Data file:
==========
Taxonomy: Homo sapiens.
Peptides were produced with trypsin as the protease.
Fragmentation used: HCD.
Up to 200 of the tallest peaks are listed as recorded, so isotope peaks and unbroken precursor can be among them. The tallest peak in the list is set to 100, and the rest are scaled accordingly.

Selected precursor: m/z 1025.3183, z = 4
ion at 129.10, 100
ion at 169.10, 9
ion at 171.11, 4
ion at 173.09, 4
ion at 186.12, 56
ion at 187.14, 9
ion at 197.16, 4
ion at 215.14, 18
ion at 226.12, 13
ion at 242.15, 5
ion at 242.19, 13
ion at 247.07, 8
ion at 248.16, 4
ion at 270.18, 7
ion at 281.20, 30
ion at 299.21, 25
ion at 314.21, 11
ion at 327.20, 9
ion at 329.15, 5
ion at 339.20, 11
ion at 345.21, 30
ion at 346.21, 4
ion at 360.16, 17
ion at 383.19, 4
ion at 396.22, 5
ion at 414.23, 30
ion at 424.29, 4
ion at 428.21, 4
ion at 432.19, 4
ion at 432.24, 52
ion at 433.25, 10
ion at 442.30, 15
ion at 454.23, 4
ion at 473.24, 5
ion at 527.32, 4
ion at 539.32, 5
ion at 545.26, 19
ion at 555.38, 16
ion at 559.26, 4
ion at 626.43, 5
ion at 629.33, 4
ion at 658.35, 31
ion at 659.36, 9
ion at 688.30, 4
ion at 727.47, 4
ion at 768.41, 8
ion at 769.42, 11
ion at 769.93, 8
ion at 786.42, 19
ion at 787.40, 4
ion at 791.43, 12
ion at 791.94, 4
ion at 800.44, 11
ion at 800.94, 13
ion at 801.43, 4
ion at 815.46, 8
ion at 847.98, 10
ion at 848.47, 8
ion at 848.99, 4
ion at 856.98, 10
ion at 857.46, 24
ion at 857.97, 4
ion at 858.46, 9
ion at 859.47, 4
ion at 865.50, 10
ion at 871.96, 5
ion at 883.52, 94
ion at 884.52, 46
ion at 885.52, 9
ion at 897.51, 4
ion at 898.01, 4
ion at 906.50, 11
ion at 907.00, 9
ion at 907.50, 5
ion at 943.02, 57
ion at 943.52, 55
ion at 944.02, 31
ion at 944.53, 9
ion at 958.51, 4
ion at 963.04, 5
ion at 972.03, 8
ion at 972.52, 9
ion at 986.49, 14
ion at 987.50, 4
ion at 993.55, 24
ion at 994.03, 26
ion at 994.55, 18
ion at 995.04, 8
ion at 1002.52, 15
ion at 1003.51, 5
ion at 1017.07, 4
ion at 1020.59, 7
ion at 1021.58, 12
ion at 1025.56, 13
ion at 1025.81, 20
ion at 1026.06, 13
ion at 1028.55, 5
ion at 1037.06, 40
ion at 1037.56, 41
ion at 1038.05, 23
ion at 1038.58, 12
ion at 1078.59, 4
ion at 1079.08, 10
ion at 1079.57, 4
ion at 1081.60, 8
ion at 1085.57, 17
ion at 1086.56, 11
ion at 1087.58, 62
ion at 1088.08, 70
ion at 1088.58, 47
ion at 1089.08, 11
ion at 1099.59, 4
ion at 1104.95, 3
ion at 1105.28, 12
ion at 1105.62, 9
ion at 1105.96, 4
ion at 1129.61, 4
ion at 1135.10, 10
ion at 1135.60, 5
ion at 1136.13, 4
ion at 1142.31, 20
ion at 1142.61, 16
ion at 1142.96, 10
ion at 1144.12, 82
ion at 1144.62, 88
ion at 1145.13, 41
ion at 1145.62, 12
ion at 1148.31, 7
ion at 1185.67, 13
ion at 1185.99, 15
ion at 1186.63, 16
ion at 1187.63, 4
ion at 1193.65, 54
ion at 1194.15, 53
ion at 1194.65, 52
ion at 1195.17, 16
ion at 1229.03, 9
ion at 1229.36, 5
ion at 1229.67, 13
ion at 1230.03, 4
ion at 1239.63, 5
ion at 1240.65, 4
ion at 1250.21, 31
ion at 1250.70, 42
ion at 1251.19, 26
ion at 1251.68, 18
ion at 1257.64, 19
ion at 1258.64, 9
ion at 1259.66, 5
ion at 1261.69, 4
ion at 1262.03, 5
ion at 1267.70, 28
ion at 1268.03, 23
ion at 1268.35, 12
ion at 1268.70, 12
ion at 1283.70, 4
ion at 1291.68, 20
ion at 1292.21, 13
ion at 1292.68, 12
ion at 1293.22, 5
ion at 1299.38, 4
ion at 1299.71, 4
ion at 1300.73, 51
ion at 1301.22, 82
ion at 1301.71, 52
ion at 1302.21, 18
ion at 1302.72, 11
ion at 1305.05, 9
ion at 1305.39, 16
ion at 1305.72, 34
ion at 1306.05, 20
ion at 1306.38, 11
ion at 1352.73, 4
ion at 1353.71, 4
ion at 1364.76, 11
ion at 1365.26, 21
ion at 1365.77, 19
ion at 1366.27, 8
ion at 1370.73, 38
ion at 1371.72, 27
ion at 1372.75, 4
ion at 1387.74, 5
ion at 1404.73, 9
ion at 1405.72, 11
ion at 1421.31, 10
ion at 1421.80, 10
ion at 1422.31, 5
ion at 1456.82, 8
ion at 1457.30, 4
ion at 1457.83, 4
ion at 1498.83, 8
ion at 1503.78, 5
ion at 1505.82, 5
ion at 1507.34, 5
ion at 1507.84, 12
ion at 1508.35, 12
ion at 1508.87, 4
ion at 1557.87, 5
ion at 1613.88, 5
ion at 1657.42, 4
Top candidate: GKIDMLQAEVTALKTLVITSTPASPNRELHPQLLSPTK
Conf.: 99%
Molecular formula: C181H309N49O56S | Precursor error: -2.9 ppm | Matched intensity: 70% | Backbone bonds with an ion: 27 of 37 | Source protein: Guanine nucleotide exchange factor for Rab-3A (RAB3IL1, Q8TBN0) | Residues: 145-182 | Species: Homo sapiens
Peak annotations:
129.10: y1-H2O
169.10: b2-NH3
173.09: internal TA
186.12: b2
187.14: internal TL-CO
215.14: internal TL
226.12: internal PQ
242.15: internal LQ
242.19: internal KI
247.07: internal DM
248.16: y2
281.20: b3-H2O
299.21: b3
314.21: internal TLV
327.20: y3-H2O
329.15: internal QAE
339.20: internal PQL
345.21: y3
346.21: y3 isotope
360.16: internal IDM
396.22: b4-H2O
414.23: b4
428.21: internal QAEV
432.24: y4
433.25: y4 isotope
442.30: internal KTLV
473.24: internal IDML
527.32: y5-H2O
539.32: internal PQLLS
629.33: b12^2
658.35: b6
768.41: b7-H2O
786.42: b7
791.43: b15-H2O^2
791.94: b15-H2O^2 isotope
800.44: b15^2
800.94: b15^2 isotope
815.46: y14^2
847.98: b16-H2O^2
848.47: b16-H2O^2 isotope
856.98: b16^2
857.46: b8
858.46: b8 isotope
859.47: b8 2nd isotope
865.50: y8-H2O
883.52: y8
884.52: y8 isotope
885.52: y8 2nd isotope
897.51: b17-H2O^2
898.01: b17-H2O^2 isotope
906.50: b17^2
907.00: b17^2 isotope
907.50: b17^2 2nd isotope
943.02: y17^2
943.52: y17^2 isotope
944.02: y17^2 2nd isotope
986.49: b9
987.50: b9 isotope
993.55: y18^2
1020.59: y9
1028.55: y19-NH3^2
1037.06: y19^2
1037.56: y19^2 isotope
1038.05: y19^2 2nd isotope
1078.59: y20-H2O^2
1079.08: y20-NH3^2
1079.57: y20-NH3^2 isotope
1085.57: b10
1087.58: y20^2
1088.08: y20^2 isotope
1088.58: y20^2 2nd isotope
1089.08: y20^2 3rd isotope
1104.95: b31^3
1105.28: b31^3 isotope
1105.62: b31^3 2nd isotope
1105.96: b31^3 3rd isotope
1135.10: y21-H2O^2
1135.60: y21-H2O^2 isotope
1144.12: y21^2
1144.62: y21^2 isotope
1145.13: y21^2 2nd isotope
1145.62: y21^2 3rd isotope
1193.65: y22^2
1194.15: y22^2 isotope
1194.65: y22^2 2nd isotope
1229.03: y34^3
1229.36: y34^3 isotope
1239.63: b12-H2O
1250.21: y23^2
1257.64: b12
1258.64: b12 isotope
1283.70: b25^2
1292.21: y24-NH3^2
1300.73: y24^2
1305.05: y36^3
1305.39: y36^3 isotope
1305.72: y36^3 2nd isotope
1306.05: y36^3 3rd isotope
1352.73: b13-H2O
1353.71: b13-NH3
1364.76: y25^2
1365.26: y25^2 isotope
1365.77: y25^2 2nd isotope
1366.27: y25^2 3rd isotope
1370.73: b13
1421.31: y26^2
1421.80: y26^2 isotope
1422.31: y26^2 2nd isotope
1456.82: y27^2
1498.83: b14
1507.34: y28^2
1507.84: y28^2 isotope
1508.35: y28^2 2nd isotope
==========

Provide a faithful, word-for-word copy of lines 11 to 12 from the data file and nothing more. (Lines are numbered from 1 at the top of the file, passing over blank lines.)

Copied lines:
ion at 187.14, 9
ion at 197.16, 4